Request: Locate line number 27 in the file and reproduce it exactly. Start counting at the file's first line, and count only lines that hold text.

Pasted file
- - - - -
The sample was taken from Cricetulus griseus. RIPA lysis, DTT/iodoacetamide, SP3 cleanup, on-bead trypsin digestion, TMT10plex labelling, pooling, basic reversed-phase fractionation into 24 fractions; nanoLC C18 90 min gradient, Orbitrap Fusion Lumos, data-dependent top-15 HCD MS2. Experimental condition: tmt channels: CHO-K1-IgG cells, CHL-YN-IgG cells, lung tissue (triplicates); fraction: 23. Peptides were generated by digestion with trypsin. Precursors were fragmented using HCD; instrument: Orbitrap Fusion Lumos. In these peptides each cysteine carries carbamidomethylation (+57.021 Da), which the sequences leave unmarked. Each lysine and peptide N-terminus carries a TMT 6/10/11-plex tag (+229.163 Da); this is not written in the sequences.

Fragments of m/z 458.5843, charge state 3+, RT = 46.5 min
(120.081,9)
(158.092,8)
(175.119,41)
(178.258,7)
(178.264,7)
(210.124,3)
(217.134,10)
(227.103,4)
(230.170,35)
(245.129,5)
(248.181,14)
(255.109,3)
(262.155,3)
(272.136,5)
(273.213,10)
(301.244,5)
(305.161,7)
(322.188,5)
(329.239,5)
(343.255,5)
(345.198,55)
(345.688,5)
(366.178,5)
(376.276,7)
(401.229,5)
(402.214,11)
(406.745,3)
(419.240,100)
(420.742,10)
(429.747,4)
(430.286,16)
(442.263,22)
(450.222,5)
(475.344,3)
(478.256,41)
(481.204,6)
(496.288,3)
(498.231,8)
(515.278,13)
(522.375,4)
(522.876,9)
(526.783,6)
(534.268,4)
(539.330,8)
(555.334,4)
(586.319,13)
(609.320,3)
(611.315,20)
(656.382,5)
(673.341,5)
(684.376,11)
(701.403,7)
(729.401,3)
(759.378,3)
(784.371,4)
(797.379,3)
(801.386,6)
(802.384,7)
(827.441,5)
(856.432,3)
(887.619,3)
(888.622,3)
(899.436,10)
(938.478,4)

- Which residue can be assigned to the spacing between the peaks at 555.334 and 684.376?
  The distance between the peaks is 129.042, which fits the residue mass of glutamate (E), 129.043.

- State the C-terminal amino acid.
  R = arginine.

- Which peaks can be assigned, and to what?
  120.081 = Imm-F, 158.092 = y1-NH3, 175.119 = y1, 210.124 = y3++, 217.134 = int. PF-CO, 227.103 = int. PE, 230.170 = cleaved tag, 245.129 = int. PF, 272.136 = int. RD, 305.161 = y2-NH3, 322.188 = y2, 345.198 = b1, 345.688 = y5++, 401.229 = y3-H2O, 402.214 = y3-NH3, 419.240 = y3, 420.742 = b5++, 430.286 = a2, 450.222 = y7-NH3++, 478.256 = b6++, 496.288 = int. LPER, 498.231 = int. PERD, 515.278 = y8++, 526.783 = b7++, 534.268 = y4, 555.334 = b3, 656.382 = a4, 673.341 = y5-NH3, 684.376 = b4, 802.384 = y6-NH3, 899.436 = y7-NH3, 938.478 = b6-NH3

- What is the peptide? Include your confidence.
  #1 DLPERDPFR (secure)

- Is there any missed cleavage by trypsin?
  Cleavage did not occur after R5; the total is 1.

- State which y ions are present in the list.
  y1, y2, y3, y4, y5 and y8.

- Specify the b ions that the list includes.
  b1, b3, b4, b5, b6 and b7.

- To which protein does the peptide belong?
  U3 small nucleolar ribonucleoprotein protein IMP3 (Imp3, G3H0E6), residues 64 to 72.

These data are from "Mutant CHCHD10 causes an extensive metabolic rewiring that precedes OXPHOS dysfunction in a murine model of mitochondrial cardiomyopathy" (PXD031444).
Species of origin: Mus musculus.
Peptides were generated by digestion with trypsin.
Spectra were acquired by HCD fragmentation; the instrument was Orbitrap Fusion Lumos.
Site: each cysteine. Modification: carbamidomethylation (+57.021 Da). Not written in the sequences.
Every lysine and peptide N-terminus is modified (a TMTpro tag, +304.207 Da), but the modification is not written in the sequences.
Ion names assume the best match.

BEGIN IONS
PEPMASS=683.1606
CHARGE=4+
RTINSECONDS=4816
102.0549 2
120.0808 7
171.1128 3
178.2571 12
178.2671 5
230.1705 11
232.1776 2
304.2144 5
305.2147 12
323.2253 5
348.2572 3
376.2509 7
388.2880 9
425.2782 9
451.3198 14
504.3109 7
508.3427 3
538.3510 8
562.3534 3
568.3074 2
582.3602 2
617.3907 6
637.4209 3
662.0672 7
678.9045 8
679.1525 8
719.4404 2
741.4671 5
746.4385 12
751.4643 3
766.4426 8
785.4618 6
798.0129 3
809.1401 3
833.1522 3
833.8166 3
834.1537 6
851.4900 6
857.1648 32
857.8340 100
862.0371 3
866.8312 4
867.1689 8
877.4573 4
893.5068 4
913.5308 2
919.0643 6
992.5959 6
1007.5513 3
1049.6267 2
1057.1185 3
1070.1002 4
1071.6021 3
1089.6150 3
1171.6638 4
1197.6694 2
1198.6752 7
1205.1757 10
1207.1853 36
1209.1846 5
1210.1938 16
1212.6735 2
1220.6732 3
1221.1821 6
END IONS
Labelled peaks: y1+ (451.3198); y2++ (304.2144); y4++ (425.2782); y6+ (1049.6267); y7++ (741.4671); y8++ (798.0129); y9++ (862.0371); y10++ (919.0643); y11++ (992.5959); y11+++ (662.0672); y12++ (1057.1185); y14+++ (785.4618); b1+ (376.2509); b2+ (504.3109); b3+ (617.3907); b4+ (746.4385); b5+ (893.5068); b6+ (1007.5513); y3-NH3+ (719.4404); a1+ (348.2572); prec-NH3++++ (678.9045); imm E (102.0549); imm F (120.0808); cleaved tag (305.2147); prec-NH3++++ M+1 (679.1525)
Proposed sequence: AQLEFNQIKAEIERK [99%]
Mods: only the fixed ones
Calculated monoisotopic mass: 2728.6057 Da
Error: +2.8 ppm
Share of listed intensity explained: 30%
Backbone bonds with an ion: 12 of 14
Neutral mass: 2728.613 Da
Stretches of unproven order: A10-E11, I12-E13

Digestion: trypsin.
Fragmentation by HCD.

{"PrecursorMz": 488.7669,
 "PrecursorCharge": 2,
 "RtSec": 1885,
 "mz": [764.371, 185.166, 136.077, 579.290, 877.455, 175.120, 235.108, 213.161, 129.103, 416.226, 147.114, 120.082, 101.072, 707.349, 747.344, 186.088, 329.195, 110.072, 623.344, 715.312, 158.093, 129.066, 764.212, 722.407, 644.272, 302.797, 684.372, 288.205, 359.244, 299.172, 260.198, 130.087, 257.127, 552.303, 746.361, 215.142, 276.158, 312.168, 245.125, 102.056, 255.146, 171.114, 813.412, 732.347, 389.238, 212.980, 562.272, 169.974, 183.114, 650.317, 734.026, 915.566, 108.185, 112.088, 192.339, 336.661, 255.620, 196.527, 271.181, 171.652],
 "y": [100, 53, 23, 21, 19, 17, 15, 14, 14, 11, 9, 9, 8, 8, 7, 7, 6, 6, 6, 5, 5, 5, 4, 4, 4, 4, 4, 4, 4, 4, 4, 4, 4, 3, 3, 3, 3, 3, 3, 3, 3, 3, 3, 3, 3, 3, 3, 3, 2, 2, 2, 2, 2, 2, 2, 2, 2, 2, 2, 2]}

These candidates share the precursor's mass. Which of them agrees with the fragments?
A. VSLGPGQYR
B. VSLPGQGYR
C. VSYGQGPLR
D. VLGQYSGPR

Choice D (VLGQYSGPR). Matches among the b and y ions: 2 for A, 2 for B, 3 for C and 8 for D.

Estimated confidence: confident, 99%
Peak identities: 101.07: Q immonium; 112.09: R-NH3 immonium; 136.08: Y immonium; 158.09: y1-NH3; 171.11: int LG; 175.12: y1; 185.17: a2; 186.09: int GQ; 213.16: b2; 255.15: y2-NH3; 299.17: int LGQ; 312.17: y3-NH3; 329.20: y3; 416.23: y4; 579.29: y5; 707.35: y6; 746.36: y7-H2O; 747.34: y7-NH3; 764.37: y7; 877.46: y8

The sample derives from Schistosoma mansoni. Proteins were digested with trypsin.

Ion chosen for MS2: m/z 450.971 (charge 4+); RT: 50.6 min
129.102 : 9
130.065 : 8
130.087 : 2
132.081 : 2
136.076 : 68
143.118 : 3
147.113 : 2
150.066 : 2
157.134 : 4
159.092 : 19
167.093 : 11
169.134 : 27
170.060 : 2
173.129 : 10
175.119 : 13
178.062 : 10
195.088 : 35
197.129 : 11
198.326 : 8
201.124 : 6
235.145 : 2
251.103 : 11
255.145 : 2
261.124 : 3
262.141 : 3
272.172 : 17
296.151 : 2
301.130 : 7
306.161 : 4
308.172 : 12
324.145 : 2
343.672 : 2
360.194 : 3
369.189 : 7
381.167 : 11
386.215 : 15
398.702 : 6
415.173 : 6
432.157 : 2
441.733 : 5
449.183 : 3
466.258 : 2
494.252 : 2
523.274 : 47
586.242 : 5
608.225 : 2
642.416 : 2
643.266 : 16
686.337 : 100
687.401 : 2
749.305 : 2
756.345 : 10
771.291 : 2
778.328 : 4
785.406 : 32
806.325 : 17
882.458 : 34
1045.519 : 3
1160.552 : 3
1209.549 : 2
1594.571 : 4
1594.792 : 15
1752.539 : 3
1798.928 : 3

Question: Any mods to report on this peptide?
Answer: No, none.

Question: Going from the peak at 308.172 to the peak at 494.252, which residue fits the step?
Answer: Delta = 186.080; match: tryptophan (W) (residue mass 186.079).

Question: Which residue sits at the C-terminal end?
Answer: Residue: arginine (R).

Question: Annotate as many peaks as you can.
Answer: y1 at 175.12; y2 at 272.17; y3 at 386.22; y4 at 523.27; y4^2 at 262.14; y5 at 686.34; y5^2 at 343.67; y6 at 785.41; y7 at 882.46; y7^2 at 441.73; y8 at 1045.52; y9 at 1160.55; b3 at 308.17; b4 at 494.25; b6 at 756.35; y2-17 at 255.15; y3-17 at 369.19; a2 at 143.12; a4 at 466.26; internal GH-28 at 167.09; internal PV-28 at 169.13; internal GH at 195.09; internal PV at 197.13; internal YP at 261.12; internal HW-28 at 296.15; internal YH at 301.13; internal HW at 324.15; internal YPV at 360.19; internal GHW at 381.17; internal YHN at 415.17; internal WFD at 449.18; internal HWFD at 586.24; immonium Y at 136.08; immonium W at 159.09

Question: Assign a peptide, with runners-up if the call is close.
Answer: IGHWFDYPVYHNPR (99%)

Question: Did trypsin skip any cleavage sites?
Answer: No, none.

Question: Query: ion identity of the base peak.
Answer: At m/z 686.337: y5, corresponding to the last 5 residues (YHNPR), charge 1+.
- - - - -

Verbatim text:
(401.229,5)